The run defense was suffocating in the five games, as opponents tried in vain to pound the ball up the gut against nose tackle Brandon Mebane, who led all NFC interior linemen with 56 tackles; Branch, Bryant, middle linebacker David Hawthorne and either Thomas or Chancellor in the box. The Seahawks were allowing averages of 97.8 yards per game and 3.1 yards per carry. Then opponents tried testing the edges of the Seahawks’ aggressive unit, with better success.
The Seahawks finished allowing an average of 3.8 yards per carry, up from earlier in the season but still fourth-best in the league.
“We always look at average per rush, rather than average rush yards per game,” Bradley said. “Maybe we gave up a 140 rushing yards, but it might have taken them 40-42 carries.”
The Seahawks did allow 100-plus rushing yards in 10 games, including each of the final six. But in nine of them the opposition needed 29-plus carries to do it, and twice it was 40-plus.
“The big thing we look at is the rushing yards per attempt,” Bradley said. “So overall, we can get better at it. But we’re pleased with the direction we’re heading.”
The pass defense, meanwhile, was allowing an average of 268.2 yards after five games and had just five interceptions – while allowing three 100-yard receivers. Before the season was over, that average had decreased by 48.3 yards per game while the interception soared to 22 – fourth-highest in the league. As for 100-yard receivers? Only one in the final 11 games, and that was the Cardinals’ Larry Fitzgerald in the season finale.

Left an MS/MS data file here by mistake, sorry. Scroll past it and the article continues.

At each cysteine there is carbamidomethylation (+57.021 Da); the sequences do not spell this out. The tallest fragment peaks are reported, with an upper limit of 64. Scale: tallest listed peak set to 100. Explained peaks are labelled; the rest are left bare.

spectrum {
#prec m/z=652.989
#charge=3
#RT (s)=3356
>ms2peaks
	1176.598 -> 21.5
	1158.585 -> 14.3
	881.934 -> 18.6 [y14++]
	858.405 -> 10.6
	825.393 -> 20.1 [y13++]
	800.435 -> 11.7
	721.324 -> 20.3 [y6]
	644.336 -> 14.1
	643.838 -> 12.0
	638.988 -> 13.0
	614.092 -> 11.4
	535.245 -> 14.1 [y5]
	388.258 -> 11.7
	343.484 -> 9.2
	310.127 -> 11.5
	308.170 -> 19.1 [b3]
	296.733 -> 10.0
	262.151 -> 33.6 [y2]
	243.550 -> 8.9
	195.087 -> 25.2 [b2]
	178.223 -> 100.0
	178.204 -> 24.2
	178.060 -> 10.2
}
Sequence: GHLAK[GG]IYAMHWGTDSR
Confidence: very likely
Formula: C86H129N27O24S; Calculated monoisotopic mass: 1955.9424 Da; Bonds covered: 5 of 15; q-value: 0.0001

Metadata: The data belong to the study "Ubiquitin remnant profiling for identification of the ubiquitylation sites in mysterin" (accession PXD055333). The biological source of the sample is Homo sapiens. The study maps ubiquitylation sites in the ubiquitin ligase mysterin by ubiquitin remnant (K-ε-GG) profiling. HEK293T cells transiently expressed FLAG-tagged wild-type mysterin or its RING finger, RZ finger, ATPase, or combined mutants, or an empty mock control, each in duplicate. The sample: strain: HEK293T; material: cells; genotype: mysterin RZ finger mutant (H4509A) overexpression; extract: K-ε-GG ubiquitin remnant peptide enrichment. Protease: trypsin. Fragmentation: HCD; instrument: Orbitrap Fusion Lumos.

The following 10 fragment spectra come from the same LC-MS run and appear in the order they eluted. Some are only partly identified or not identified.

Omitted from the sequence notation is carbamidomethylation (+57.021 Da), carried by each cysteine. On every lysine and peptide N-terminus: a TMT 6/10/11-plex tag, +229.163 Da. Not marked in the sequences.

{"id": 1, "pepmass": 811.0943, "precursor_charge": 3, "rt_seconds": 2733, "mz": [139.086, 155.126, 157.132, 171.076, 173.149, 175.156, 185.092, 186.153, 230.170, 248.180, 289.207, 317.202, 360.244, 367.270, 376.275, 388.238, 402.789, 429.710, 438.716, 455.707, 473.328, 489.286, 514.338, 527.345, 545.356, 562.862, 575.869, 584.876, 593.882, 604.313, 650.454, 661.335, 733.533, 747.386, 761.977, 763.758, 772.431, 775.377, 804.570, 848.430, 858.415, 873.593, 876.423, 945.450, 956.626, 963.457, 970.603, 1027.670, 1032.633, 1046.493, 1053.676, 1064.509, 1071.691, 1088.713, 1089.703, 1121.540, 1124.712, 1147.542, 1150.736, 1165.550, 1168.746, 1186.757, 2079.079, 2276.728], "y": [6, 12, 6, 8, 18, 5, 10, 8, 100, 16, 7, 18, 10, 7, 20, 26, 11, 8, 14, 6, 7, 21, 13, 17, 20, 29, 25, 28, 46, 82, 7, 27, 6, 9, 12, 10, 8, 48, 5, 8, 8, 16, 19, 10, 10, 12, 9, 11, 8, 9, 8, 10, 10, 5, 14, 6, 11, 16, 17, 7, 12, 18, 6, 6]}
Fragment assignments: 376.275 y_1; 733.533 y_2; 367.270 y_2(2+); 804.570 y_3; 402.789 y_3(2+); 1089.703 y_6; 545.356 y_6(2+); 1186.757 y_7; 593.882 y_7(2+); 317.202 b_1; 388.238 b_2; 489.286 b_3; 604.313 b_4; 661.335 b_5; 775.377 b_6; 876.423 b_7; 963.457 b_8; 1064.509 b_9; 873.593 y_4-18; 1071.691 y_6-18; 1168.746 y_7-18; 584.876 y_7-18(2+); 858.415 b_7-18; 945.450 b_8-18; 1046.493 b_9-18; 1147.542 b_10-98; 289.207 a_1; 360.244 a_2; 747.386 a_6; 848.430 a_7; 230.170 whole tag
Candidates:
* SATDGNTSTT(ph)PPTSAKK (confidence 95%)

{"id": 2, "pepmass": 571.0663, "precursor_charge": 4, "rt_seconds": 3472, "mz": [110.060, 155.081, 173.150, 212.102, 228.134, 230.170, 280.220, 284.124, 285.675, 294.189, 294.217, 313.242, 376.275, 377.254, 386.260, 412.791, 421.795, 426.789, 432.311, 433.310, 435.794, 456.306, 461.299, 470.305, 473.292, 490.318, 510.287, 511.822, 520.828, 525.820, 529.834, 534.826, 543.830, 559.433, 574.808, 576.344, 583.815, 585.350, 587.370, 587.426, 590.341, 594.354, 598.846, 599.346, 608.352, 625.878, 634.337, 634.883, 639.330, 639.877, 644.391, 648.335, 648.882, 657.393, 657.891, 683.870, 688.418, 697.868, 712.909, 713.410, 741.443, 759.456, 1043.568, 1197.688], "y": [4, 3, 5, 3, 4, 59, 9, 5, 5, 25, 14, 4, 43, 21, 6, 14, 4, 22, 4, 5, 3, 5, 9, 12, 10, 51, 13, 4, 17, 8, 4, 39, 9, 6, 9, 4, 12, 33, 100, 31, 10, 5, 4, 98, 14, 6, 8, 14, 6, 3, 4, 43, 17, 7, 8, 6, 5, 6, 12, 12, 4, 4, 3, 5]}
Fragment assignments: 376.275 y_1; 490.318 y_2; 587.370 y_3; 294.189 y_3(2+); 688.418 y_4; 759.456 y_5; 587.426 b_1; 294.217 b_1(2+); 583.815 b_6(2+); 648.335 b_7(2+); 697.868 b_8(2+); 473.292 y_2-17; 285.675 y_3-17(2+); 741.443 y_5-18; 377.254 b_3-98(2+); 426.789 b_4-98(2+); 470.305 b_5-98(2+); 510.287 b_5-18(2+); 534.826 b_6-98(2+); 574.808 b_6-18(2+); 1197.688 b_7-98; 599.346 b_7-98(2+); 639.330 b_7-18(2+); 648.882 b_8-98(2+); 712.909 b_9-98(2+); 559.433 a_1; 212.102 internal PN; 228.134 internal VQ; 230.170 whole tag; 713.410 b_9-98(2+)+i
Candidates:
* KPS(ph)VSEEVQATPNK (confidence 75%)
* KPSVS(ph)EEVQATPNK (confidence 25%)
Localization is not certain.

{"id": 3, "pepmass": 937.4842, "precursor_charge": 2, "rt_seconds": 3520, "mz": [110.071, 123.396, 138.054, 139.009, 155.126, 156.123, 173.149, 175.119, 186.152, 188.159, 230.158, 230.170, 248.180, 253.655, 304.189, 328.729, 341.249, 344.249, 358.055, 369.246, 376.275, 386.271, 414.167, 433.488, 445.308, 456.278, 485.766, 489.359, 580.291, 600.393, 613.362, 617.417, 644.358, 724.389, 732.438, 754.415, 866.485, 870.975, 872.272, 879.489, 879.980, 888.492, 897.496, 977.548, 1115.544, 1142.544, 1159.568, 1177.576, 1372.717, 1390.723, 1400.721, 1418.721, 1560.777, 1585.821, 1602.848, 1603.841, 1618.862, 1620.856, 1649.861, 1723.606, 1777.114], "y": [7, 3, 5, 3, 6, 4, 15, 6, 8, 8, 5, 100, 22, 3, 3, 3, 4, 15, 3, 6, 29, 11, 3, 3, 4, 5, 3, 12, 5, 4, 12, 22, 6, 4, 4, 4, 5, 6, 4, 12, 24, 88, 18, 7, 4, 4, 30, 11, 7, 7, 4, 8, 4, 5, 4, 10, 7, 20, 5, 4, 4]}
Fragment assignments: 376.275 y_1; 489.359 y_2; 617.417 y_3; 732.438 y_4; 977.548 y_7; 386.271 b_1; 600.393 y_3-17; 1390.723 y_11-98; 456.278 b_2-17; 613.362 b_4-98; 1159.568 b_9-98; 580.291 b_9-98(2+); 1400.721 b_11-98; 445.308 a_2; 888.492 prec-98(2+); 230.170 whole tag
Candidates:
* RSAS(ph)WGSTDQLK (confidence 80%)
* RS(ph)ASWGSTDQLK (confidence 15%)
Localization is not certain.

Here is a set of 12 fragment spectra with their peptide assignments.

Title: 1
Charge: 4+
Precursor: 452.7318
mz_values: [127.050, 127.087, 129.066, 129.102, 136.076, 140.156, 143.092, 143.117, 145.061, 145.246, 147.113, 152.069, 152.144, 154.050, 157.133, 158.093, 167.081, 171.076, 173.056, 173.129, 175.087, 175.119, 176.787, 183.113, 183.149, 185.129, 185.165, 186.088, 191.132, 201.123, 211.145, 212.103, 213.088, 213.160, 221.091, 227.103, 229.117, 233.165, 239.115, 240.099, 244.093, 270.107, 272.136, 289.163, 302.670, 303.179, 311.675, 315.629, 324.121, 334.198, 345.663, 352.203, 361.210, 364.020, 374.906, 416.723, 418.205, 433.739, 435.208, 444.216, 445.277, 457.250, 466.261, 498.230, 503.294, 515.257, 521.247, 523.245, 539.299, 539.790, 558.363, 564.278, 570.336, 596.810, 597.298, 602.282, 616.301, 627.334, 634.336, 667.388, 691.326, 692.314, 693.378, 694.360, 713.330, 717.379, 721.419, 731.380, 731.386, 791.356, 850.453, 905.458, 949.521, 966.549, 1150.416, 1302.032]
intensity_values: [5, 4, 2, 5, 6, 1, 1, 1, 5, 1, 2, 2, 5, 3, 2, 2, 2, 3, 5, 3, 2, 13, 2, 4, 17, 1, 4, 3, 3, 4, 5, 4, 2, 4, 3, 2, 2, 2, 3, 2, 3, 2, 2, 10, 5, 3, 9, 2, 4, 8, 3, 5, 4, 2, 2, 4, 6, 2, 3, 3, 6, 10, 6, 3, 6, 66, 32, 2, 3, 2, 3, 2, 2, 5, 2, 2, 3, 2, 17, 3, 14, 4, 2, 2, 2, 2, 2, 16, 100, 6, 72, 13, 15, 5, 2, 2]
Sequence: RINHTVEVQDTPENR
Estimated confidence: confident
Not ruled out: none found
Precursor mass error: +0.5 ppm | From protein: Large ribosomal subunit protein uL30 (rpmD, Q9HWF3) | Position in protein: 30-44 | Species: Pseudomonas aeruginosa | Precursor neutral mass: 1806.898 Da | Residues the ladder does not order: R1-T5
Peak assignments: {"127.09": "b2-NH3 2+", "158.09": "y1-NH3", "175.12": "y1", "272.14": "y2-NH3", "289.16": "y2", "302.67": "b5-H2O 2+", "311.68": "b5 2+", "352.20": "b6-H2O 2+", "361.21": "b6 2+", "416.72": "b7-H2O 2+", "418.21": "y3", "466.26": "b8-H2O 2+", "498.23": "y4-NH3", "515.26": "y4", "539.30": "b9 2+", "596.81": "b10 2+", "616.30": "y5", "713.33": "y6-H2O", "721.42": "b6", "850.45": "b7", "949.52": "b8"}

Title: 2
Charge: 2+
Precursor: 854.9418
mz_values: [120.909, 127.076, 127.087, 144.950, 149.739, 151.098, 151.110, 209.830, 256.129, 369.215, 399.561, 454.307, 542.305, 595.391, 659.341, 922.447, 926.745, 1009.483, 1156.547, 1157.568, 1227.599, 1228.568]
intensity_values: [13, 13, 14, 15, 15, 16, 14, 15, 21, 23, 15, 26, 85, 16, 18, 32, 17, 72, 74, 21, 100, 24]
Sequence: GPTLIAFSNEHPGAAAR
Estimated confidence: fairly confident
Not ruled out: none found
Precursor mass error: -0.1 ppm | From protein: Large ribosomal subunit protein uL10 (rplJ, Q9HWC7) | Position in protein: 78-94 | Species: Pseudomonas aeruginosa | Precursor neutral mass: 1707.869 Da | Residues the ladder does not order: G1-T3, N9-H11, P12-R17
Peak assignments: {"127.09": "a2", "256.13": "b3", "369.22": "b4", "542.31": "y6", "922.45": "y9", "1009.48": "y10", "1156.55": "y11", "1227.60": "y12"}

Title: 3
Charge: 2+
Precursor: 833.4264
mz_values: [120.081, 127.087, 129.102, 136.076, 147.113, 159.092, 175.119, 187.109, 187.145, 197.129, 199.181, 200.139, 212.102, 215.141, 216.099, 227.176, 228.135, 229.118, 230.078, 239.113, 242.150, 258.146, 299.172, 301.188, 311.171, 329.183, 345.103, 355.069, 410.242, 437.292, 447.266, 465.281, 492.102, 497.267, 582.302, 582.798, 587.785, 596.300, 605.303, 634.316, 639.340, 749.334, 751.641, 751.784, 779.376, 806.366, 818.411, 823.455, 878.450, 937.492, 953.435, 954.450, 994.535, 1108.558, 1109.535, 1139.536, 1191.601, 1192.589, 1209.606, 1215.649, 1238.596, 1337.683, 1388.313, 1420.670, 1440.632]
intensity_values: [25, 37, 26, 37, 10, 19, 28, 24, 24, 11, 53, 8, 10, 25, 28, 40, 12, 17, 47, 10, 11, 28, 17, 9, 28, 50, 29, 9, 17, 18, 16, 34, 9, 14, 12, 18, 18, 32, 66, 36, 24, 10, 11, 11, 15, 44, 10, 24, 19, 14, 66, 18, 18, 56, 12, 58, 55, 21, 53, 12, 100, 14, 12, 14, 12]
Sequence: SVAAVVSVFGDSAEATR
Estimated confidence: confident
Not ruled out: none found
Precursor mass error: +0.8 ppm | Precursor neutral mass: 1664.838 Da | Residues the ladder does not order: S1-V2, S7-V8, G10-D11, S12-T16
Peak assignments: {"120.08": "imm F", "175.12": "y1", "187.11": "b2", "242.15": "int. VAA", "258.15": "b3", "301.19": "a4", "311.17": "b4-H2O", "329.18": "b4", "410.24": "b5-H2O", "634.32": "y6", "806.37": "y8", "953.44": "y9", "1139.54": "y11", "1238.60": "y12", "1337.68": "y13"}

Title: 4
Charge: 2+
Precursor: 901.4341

The Seahawks didn’t just intercept passes; they returned four for touchdowns – two by Browner and one each by Bryant and Hawthorne.
Paying huge dividends were the unexpected efforts and physical presence of the 6-foot-4 Browner, the CFL refugee who started on the right side; and Sherman, the 6-3 rookie who was the third option on the left side after season-ending injuries to Marcus Trufant and Walter Thurmond.
“Those two corners, that was big,” Bradley said. “They gave us the flexibility to do a lot of different things. So for them to come along like they did, it was just huge.”
The Browner-Sherman tandem allowed the defense to use more press coverage – in man-to-man and zone – which in turn allowed Thomas and Chancellor to play more aggressively, and freely.
“It just gave us more flexibility,” Bradley said. “So it was good.”
Ask the players about this improvement – the sudden as well as the gradual – and they point to the tightness of each unit, as well as the overall group.
“We just hold each other accountable, just knowing and understanding what everybody is thinking at the same time,” said Clemons, who matched his career-high from last season with 11 sacks.
“That’s one of the things about our group; we all just stick together throughout everything. That’s the reason we go out there and give it everything we have, because as I tell them all the time, ‘I’m not playing for myself. I’m playing for everybody on the D-line.’ That’s the way everybody approaches it every week.”
Speaking of Clemons and his sacks, that’s a definite goal moving into the 2012 season: Finding someone to complement him. The next three players on the sack list this season – linebacker Leroy Hill, Branch and rush-end Raheem Brock – combined for one less sack than Clemons generated.
“The struggle is still to get more pressure on the quarterback,” Bradley said. “Clem had a great year; we just need more from other players. That’s always going to be something we’re striving for.”